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Licensed Unlicensed Requires Authentication Published by De Gruyter April 13, 2017

“Dr. Google” and his predecessors

  • Annemarie Jutel EMAIL logo
From the journal Diagnosis



Contemporary medicine has expressed concern about lay incursions into the diagnostic process buttressed by commonly available medical information on line. Even while the world wide web is a new structure, there is a long historical precedent for this concern. With the emergence of scientific medicine in the late 19th century came a strong belief in the role of diagnosis, not only to explain disease symptoms but also to differentiate the physician from a range of other unreliable practitioners. Along with this focus on diagnosis came also a concern expressed by doctors about patients’ inclination to self-diagnose, or to propose candidate diagnoses for the problems that ailed them.


This paper uses Zerubavel’s social patterning method. Using material written by doctors from the late 19th until the mid-20th century, I explore comments about, and attitudes towards, self-diagnosis.


Three areas of concern about self-diagnosis are expressed by doctors. First, self-diagnosis produces anxiety in the patient. Second, it interferes with doctor-patient relationship. Finally self-diagnosis is commonly linked to commercial interests.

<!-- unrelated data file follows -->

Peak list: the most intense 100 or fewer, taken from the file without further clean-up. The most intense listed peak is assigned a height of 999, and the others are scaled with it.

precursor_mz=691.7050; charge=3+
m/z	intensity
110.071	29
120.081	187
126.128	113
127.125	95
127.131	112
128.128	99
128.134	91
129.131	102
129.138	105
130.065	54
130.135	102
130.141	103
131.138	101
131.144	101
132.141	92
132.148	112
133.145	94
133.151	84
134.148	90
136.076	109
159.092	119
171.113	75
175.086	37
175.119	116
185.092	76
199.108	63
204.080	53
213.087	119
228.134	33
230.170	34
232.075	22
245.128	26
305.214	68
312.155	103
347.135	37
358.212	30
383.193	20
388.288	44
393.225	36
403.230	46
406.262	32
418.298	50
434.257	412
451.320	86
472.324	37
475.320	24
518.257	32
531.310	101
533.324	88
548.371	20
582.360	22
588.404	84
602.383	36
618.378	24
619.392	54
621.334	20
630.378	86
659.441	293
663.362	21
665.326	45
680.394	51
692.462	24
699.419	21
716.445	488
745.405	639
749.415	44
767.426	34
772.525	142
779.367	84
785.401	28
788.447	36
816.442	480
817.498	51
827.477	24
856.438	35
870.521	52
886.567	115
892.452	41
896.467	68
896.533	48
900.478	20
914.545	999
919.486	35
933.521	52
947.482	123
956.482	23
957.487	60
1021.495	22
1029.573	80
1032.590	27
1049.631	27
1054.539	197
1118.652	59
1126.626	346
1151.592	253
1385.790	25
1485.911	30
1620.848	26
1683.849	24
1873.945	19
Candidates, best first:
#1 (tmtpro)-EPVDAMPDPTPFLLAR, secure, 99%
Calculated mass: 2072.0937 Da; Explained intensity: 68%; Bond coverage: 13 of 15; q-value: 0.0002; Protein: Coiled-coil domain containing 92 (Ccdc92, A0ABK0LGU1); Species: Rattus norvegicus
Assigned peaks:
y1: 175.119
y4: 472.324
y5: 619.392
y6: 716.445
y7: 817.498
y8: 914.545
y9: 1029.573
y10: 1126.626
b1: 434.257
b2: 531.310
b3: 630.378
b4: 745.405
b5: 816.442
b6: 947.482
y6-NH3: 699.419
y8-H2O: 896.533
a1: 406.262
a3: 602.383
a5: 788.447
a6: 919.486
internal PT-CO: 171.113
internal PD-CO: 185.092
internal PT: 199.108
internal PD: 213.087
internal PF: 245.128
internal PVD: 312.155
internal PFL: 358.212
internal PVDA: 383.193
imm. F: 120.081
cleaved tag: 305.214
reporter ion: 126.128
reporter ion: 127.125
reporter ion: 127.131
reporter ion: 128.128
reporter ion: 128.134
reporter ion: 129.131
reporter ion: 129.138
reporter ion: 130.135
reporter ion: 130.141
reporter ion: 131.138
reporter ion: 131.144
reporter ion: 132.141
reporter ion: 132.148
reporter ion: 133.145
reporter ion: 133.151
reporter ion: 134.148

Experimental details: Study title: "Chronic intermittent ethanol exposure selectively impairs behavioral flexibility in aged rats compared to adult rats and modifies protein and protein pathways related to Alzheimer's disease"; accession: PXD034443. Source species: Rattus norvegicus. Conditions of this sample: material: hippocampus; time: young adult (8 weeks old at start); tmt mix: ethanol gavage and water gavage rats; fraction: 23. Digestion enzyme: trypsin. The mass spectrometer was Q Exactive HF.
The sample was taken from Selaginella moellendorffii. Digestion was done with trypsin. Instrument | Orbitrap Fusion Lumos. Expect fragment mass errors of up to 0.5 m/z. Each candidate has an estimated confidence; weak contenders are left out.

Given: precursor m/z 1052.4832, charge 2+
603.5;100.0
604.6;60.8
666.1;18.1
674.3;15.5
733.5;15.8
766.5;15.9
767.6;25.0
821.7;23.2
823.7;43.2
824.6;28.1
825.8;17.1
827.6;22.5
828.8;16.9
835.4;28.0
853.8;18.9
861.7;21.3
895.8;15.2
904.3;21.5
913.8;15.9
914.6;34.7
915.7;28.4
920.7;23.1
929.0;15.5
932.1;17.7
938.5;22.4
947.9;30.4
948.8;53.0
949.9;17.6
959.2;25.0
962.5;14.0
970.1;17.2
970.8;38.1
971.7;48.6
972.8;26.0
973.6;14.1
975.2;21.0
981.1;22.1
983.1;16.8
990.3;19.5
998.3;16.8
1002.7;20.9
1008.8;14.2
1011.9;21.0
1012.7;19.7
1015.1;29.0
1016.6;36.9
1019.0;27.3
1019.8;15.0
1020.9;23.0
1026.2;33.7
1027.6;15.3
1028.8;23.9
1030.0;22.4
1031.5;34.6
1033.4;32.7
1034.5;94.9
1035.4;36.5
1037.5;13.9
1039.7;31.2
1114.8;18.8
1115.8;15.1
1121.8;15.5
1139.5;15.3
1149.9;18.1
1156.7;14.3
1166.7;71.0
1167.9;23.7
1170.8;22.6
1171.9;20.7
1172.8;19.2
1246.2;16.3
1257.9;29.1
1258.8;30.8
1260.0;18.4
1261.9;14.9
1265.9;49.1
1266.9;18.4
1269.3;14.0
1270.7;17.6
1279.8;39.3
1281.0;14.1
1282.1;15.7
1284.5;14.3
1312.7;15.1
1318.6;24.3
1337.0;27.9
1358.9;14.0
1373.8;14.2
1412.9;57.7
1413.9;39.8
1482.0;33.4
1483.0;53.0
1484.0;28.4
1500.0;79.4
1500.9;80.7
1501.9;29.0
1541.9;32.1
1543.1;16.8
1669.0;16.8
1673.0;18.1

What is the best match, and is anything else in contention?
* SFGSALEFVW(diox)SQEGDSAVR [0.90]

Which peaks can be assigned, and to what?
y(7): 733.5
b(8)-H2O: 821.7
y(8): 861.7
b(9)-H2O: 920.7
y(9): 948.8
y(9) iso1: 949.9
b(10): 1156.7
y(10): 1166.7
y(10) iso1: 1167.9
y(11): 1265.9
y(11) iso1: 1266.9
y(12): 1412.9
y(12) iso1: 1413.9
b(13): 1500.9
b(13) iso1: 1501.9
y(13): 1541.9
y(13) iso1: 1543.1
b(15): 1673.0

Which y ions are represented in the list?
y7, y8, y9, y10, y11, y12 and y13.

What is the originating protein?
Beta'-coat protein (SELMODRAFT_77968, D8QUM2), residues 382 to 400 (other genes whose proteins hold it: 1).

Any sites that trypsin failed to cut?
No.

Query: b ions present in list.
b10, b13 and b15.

Contemporary concerns about self-diagnosis are part of an ongoing social pattern, which simultaneously promotes diagnosis as means for explaining disease but also protests when the diagnostic explanations originate with the patient.

  1. Author contributions: The author has accepted responsibility for the entire content of this submitted manuscript and approved submission.

  2. Research funding: None declared.

  3. Employment or leadership: None declared.

  4. Honorarium: None declared.

  5. Competing interests: The funding organization(s) played no role in the study design; in the collection, analysis, and interpretation of data; in the writing of the report; or in the decision to submit the report for publication.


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Received: 2016-12-5
Accepted: 2017-3-1
Published Online: 2017-4-13
Published in Print: 2017-6-27

©2017 Walter de Gruyter GmbH, Berlin/Boston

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